Booker winner Anna Burns thanked by food bank and housing charity

Author mentioned charities that helped her in prize-winning novel’s acknowledgments

Man Booker winner: Anna Burns thanked a housing charity and  food bank. Photograph: Frank Augstein/Pool/Getty

Man Booker winner: Anna Burns thanked a housing charity and food bank. Photograph: Frank Augstein/Pool/Getty

 

A charity and food bank have expressed their gratitude to the winner of the Man Booker Prize, Anna Burns, after she took the unusual step of thanking them in the acknowledgments section of her novel.

Burns, who is the first Northern Irish author to win the prize, received the award for Milkman, a novel set in an unnamed city in Northern Ireland, telling the story of a young woman sexually harassed by a powerful man against the backdrop of the Troubles.

In the acknowledgements of her book Burns thanked the housing charity Lewes District Churches Homelink and Newhaven food bank, in Sussex. Both say they are thrilled at her win.

“We are delighted that Anna has won the prestigious Booker prize. She has expressed her thanks to us for helping her rent quiet accommodation in order to write, and donated a copy of Milkman to us. Trustees were surprised but very pleased to be included in her acknowledgements,” Terry Howell, of Lewes District Churches Homelink, says.

Howell says it was very unusual to help a novelist but they had done so. “We have all sorts of people referred to us: some single and some families, sometimes people thrown out of their house… or those who are sofa surfing.”

He says the charity helped Burns in 2014, offering the writer a loan to get into private accommodation. The charity offers loans that can be paid back at a low rate of about £20, or about €22.50, a month.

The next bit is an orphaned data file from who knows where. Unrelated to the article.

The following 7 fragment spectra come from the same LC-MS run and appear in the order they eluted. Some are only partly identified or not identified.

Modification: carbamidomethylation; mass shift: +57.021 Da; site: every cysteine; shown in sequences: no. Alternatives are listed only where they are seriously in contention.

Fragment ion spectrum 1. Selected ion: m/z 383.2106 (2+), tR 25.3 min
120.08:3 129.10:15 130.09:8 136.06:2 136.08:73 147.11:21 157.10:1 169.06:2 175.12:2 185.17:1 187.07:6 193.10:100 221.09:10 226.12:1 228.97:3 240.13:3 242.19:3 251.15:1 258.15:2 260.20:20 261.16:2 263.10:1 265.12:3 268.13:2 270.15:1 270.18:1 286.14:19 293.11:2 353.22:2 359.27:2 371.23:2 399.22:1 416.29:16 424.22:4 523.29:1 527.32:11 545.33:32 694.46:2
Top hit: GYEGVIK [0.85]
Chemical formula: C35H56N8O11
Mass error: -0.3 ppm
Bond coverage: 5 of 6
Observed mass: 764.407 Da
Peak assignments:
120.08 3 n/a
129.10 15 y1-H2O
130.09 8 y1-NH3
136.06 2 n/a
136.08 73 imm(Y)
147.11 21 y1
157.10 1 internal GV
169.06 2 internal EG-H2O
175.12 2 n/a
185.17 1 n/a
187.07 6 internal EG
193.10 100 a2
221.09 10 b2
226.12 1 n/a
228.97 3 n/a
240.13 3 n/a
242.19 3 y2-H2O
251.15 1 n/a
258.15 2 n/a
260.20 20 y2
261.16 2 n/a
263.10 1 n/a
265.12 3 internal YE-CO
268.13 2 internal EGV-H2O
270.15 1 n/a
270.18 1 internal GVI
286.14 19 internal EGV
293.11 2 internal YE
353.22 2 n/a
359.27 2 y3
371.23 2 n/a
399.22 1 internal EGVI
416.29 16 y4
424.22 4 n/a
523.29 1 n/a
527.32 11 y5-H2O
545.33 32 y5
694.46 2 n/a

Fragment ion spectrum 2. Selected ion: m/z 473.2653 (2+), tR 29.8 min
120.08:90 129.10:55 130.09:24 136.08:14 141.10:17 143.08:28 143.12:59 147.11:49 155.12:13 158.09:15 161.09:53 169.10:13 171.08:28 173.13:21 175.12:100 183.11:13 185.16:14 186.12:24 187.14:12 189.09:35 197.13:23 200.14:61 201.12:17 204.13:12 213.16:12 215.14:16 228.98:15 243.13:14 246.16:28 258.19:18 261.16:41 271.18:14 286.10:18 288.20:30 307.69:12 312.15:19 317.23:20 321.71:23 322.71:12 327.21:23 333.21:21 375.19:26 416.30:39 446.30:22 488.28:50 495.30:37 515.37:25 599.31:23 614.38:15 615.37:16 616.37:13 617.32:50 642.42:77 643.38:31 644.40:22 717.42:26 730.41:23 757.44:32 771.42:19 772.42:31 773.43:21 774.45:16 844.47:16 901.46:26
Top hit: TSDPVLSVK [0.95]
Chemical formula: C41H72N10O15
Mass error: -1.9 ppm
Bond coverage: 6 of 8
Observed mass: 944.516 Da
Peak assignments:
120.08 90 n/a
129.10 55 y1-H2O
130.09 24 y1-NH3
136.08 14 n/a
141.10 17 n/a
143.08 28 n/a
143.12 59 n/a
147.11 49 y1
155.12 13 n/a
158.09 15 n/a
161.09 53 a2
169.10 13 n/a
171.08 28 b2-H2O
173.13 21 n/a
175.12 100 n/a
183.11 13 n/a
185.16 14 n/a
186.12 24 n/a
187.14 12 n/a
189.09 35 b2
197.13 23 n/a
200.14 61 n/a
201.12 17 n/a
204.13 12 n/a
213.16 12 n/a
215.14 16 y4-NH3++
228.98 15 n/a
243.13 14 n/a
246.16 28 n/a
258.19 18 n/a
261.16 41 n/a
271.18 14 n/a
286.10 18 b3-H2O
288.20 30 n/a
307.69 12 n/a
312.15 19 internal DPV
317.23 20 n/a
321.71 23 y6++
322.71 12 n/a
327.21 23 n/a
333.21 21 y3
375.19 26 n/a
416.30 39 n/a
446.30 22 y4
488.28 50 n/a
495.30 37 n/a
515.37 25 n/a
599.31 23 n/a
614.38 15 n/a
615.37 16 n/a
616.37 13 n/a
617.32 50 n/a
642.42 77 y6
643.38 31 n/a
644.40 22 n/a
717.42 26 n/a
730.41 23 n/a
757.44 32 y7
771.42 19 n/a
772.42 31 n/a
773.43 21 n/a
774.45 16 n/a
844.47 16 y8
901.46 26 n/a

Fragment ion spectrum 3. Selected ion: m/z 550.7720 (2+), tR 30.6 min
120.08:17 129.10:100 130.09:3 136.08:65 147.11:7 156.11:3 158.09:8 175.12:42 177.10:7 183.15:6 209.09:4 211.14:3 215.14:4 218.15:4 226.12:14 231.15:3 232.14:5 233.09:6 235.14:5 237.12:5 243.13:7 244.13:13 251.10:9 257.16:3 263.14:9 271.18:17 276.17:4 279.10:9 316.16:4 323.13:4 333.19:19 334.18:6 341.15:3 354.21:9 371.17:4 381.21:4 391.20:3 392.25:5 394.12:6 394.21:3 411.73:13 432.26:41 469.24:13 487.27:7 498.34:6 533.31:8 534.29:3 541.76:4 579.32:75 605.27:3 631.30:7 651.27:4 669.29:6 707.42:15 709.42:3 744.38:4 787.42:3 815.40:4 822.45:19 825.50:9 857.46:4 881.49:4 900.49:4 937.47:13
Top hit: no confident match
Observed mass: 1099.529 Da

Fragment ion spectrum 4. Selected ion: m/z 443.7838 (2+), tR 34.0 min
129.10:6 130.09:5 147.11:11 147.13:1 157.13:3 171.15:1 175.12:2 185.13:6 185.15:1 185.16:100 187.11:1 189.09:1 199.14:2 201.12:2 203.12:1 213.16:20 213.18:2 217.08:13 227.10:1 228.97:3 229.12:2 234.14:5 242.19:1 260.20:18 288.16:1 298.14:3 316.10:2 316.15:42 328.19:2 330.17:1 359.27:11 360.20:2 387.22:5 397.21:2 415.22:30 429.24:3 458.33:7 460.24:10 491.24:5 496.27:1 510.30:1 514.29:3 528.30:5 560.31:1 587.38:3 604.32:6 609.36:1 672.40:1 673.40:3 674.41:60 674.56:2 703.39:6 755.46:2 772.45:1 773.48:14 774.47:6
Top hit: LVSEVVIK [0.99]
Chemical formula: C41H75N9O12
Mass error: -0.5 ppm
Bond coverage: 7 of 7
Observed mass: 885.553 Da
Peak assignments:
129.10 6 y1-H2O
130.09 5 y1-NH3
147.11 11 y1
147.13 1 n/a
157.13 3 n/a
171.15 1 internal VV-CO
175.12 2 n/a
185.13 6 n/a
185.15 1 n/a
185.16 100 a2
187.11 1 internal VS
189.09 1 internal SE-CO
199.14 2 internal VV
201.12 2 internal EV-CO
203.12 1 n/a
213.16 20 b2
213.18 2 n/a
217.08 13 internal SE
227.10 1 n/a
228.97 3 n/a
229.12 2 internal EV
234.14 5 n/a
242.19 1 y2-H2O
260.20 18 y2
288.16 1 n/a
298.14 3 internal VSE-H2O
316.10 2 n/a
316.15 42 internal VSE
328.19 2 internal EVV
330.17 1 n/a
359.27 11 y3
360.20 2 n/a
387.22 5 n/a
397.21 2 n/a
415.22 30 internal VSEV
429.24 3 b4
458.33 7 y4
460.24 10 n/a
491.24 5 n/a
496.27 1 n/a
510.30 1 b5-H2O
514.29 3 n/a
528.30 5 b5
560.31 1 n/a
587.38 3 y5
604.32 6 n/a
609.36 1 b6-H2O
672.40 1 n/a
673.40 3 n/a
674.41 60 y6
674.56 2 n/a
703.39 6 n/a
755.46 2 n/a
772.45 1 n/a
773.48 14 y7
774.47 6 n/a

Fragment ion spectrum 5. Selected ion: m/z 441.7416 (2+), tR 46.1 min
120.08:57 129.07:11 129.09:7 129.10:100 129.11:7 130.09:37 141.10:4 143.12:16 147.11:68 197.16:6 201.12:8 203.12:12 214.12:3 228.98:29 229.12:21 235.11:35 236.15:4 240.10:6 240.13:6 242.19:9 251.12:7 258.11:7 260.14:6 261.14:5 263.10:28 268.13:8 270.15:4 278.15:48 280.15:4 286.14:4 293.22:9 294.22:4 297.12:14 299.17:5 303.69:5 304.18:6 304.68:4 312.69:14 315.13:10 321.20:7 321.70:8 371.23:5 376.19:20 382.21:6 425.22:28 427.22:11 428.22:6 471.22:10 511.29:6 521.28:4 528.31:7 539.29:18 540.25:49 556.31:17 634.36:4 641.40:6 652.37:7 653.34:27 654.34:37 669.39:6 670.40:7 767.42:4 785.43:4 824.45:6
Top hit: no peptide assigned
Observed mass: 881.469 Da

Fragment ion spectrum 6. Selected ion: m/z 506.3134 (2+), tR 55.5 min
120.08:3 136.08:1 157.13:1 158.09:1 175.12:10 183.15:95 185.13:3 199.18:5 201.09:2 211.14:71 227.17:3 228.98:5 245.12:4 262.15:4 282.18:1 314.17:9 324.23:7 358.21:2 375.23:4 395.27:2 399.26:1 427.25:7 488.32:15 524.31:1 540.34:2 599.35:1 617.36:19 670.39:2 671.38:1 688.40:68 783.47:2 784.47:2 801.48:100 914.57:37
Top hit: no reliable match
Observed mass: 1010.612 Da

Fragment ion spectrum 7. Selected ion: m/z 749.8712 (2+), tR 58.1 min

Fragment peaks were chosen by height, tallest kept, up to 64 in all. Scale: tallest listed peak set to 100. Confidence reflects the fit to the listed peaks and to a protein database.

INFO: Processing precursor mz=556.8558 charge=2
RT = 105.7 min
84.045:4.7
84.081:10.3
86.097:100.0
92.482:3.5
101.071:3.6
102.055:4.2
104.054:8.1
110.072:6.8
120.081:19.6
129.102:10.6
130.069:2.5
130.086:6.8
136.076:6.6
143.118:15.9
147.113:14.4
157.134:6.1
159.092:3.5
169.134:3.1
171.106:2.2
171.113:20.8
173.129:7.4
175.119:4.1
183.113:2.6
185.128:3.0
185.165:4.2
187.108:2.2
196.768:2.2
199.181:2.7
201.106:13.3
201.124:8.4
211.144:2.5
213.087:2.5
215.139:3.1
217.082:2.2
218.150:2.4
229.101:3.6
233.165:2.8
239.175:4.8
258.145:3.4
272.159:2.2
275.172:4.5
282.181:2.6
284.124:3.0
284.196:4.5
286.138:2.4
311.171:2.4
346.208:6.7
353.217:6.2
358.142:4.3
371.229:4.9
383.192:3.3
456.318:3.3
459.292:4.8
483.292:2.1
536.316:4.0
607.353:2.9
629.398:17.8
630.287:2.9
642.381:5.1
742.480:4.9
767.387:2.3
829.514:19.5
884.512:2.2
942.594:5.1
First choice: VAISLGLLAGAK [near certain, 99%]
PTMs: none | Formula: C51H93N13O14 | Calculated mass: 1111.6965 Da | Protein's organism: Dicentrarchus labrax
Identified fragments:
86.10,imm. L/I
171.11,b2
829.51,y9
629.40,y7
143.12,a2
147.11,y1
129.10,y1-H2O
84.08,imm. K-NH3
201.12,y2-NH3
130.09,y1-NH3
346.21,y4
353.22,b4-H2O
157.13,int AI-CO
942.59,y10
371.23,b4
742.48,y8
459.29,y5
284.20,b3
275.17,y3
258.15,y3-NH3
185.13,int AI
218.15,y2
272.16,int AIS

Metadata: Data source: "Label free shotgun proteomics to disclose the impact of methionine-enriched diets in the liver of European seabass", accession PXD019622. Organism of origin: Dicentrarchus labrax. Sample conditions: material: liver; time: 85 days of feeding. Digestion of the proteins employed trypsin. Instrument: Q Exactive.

Rob Whitehead of Sussex Community Development, which runs Newhaven food bank, says it was great to be acknowledged. “The work of the food bank continues with an approximate 100 per cent rise in the number of people fed by the food bank in Newhaven over the past year,” he says.

Burns has taken home £50,000, or about €57,000, for her prize win. When asked what she would do with the money, the 56-year-old said: “I’ll clear my debts and live on what’s left.” In an interview, Burns, who lives with chronic back pain, also says: “I move around usually to do with finances. My money runs out. Most writers don’t earn much. I’ve used all my money up trying to get help with my injury. I know I’m not better, I know I still can’t get back to writing, but it’s quite nice to feel I’m solvent. That’s a real gift.”

Burns is the first woman to win the Booker since 2013, when Eleanor Catton took the award for The Luminaries, and the first Irish winner since Anne Enright, in 2007.

Burns, who was born in Belfast and now lives in Sussex, drew on her own experiences for Milkman, having grown up in what she calls “a place that was rife with violence, distrust and paranoia”.

Another Faber & Faber writer, Lyra McKee, who went to the same school as Burns in north Belfast, says no one deserves the award more. “She was not born with a silver spoon in her mouth and had no advantages bestowed upon her. This honestly is brilliant. It’s just so great for people from north Belfast, in a place that lacks hope, to see one of our own do so well. She is genuinely one of those really sweet nice people, and this is life-changing for her. I am ecstatic for her.”

McKee says the school they went to was “crippled by a lack of funding” and “in a really deprived area” that was a hot spot of the Troubles and dealt with every issue. “We had families in north Belfast where there would be one generation of men wiped out by suicide,” she says. “We had one or two teenage pregnancies every year, which is standard at any school in a deprived area, but our school was called the maternity ward.

“When reading this book… it’s amazing if you are reading it and you are not from Northern Ireland, but if you are reading it as someone from Belfast… you know the streets [Anna is] describing even though she does not name them. You pick up on nuances others wouldn’t. This is a book that has so many layers. Me and her are a generation apart, but it feels like she is describing my childhood.” – Guardian